“Not Your Grandpa’s Energy Industry” is a new podcast that dives into a day in the life of workers in the Canadian energy industry.
Launched by the PetroLMI Division of Energy Safety Canada and funded by the Government of Canada’s Sectoral Initiatives Program, the goal of the initial 10 episodes is to provide real-life insights for job seekers and those who are new to the oil and gas industry in Canada. The content focuses on the personal experiences of each guest.
“Every episode features a different person in interesting, unique and different jobs,” says Carol Howes, podcast host and vice-president, PetroLMI. “The guests share their own personal journey, what they like about their job, what surprised them about the industry, what skills they use most and what a typical day looks like.”
The podcast covers a range of energy-related jobs including what it’s like to be an environmental scientist with the Trans Mountain pipeline to the president of the largest First Nation employer with the Cold Lake First Nation.
“It takes the listener beyond conventional oil and gas,” says Howes. “These podcasts focus on what’s changing, what’s coming and why it’s no longer your grandpa’s energy industry.”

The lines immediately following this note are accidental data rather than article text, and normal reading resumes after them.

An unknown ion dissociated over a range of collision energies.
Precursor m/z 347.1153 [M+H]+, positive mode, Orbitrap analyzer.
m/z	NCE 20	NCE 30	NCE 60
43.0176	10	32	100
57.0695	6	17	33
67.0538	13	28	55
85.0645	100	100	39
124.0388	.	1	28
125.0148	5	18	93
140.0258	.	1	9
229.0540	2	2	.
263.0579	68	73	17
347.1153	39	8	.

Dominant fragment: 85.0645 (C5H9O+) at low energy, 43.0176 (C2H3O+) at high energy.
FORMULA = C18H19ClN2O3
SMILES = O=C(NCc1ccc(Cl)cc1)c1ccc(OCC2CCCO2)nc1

Visit the News page at CareersinOilandGas.com for video highlights of the podcast and to listen to entire episodes. You can also subscribe to “Not Your Grandpa’s Energy Industry” wherever you enjoy your podcasts.
A Day in the Life
The podcast supplements a collection of written profiles by PetroLMI called “A Day in the Life”. The series of more than 35 job profiles describes a myriad of roles in the energy industry.
Although Serge has never been formally trained in geophysics, he has learned much in the 24 years he’s worked in the field, from how to collect seismic data to how to manage people.
For example, Serge took a labourer job in oil and gas in 1996 and has built a career working his way up in the seismic and geophysical fields.
After a few years in an administrative role for an oil and gas company, Arianne returned to school to complete a diploma in environmental technology and is now an environmental technician splitting her time between the office and the field.
Arianne wanted something that was outdoors, technically challenging and included some travel – an environmental technician fit the bill.
From a young woman who decided to break free of life in a cubicle and pursue a career as a heavy equipment technician in Fort McMurray (and says it’s the best decision she ever made) to a professional engineer who is excited to be working with blast-proof technology (which happened to be the topic of her master’s thesis), readers can learn about what a day in the life of these unique jobs looks like and what training is required.
To also check out the Day in the Life profiles visit the News section on CareersinOilandGas.com.